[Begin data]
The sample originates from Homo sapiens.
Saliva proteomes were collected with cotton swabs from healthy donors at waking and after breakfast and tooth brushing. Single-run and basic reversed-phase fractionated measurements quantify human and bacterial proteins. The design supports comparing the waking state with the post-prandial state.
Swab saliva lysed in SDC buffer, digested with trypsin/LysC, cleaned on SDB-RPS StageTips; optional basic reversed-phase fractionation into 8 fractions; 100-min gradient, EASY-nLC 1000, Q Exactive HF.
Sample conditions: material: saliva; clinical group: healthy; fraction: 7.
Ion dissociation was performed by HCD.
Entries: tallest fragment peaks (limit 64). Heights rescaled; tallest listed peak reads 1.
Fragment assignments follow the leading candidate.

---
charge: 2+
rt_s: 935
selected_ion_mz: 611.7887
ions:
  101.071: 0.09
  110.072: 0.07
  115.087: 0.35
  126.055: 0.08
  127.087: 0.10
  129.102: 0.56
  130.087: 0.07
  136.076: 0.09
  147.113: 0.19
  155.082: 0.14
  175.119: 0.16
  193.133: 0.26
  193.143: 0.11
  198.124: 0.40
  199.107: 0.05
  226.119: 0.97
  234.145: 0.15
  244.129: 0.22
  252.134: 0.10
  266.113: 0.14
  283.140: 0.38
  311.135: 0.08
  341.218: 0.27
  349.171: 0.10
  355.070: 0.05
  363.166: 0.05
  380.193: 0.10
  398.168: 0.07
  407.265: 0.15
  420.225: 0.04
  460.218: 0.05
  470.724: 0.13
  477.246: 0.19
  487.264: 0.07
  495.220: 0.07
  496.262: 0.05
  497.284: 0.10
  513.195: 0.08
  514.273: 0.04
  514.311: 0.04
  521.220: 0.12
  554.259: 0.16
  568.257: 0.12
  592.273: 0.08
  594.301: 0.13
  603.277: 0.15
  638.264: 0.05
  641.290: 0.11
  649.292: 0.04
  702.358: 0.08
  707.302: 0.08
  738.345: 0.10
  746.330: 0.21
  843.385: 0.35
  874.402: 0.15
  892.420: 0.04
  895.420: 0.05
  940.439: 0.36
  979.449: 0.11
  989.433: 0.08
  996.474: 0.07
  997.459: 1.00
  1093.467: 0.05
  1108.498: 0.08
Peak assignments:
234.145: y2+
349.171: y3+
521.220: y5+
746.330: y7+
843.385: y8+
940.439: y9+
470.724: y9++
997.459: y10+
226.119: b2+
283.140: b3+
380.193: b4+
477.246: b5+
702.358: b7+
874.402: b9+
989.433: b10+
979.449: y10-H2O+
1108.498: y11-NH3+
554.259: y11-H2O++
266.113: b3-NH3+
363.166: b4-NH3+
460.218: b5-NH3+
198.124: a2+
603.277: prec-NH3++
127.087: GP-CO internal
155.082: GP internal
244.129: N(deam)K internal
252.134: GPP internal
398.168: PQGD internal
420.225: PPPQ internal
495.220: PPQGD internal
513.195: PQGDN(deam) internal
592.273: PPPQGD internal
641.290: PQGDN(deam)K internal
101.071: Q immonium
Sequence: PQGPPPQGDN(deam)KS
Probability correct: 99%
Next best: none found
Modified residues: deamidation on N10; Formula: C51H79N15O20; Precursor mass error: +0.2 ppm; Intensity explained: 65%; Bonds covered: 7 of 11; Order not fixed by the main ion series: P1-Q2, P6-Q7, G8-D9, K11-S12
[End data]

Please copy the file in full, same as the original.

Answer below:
The sample originates from Homo sapiens.
Saliva proteomes were collected with cotton swabs from healthy donors at waking and after breakfast and tooth brushing. Single-run and basic reversed-phase fractionated measurements quantify human and bacterial proteins. The design supports comparing the waking state with the post-prandial state.
Swab saliva lysed in SDC buffer, digested with trypsin/LysC, cleaned on SDB-RPS StageTips; optional basic reversed-phase fractionation into 8 fractions; 100-min gradient, EASY-nLC 1000, Q Exactive HF.
Sample conditions: material: saliva; clinical group: healthy; fraction: 7.
Ion dissociation was performed by HCD.
Entries: tallest fragment peaks (limit 64). Heights rescaled; tallest listed peak reads 1.
Fragment assignments follow the leading candidate.

---
charge: 2+
rt_s: 935
selected_ion_mz: 611.7887
ions:
  101.071: 0.09
  110.072: 0.07
  115.087: 0.35
  126.055: 0.08
  127.087: 0.10
  129.102: 0.56
  130.087: 0.07
  136.076: 0.09
  147.113: 0.19
  155.082: 0.14
  175.119: 0.16
  193.133: 0.26
  193.143: 0.11
  198.124: 0.40
  199.107: 0.05
  226.119: 0.97
  234.145: 0.15
  244.129: 0.22
  252.134: 0.10
  266.113: 0.14
  283.140: 0.38
  311.135: 0.08
  341.218: 0.27
  349.171: 0.10
  355.070: 0.05
  363.166: 0.05
  380.193: 0.10
  398.168: 0.07
  407.265: 0.15
  420.225: 0.04
  460.218: 0.05
  470.724: 0.13
  477.246: 0.19
  487.264: 0.07
  495.220: 0.07
  496.262: 0.05
  497.284: 0.10
  513.195: 0.08
  514.273: 0.04
  514.311: 0.04
  521.220: 0.12
  554.259: 0.16
  568.257: 0.12
  592.273: 0.08
  594.301: 0.13
  603.277: 0.15
  638.264: 0.05
  641.290: 0.11
  649.292: 0.04
  702.358: 0.08
  707.302: 0.08
  738.345: 0.10
  746.330: 0.21
  843.385: 0.35
  874.402: 0.15
  892.420: 0.04
  895.420: 0.05
  940.439: 0.36
  979.449: 0.11
  989.433: 0.08
  996.474: 0.07
  997.459: 1.00
  1093.467: 0.05
  1108.498: 0.08
Peak assignments:
234.145: y2+
349.171: y3+
521.220: y5+
746.330: y7+
843.385: y8+
940.439: y9+
470.724: y9++
997.459: y10+
226.119: b2+
283.140: b3+
380.193: b4+
477.246: b5+
702.358: b7+
874.402: b9+
989.433: b10+
979.449: y10-H2O+
1108.498: y11-NH3+
554.259: y11-H2O++
266.113: b3-NH3+
363.166: b4-NH3+
460.218: b5-NH3+
198.124: a2+
603.277: prec-NH3++
127.087: GP-CO internal
155.082: GP internal
244.129: N(deam)K internal
252.134: GPP internal
398.168: PQGD internal
420.225: PPPQ internal
495.220: PPQGD internal
513.195: PQGDN(deam) internal
592.273: PPPQGD internal
641.290: PQGDN(deam)K internal
101.071: Q immonium
Sequence: PQGPPPQGDN(deam)KS
Probability correct: 99%
Next best: none found
Modified residues: deamidation on N10; Formula: C51H79N15O20; Precursor mass error: +0.2 ppm; Intensity explained: 65%; Bonds covered: 7 of 11; Order not fixed by the main ion series: P1-Q2, P6-Q7, G8-D9, K11-S12